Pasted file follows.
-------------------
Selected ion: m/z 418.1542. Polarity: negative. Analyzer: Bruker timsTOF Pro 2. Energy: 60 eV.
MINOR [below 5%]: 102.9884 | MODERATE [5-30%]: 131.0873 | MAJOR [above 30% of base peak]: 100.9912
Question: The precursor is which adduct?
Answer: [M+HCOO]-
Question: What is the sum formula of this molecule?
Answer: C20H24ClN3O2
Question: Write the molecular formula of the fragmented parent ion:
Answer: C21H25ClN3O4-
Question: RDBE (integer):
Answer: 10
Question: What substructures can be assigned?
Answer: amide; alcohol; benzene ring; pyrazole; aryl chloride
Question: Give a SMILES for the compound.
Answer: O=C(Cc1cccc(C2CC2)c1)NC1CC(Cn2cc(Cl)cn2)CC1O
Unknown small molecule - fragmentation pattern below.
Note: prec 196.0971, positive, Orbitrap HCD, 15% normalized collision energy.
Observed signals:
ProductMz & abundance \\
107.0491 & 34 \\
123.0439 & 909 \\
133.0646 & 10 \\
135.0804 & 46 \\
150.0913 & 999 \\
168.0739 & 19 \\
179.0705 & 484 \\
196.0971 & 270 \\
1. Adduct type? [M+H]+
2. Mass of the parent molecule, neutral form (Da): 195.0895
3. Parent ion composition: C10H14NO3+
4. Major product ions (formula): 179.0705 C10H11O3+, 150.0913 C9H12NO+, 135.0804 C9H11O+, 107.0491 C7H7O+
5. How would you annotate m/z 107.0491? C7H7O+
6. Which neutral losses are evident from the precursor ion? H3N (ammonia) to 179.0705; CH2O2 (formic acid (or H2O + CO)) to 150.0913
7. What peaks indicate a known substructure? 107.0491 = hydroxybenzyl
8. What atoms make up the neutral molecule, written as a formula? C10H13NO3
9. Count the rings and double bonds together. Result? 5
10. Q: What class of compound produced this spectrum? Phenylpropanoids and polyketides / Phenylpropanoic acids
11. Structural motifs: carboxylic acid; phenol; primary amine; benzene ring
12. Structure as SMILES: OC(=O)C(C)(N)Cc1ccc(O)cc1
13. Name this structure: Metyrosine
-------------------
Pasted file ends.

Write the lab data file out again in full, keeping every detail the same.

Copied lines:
Selected ion: m/z 418.1542. Polarity: negative. Analyzer: Bruker timsTOF Pro 2. Energy: 60 eV.
MINOR [below 5%]: 102.9884 | MODERATE [5-30%]: 131.0873 | MAJOR [above 30% of base peak]: 100.9912
Question: The precursor is which adduct?
Answer: [M+HCOO]-
Question: What is the sum formula of this molecule?
Answer: C20H24ClN3O2
Question: Write the molecular formula of the fragmented parent ion:
Answer: C21H25ClN3O4-
Question: RDBE (integer):
Answer: 10
Question: What substructures can be assigned?
Answer: amide; alcohol; benzene ring; pyrazole; aryl chloride
Question: Give a SMILES for the compound.
Answer: O=C(Cc1cccc(C2CC2)c1)NC1CC(Cn2cc(Cl)cn2)CC1O
Unknown small molecule - fragmentation pattern below.
Note: prec 196.0971, positive, Orbitrap HCD, 15% normalized collision energy.
Observed signals:
ProductMz & abundance \\
107.0491 & 34 \\
123.0439 & 909 \\
133.0646 & 10 \\
135.0804 & 46 \\
150.0913 & 999 \\
168.0739 & 19 \\
179.0705 & 484 \\
196.0971 & 270 \\
1. Adduct type? [M+H]+
2. Mass of the parent molecule, neutral form (Da): 195.0895
3. Parent ion composition: C10H14NO3+
4. Major product ions (formula): 179.0705 C10H11O3+, 150.0913 C9H12NO+, 135.0804 C9H11O+, 107.0491 C7H7O+
5. How would you annotate m/z 107.0491? C7H7O+
6. Which neutral losses are evident from the precursor ion? H3N (ammonia) to 179.0705; CH2O2 (formic acid (or H2O + CO)) to 150.0913
7. What peaks indicate a known substructure? 107.0491 = hydroxybenzyl
8. What atoms make up the neutral molecule, written as a formula? C10H13NO3
9. Count the rings and double bonds together. Result? 5
10. Q: What class of compound produced this spectrum? Phenylpropanoids and polyketides / Phenylpropanoic acids
11. Structural motifs: carboxylic acid; phenol; primary amine; benzene ring
12. Structure as SMILES: OC(=O)C(C)(N)Cc1ccc(O)cc1
13. Name this structure: Metyrosine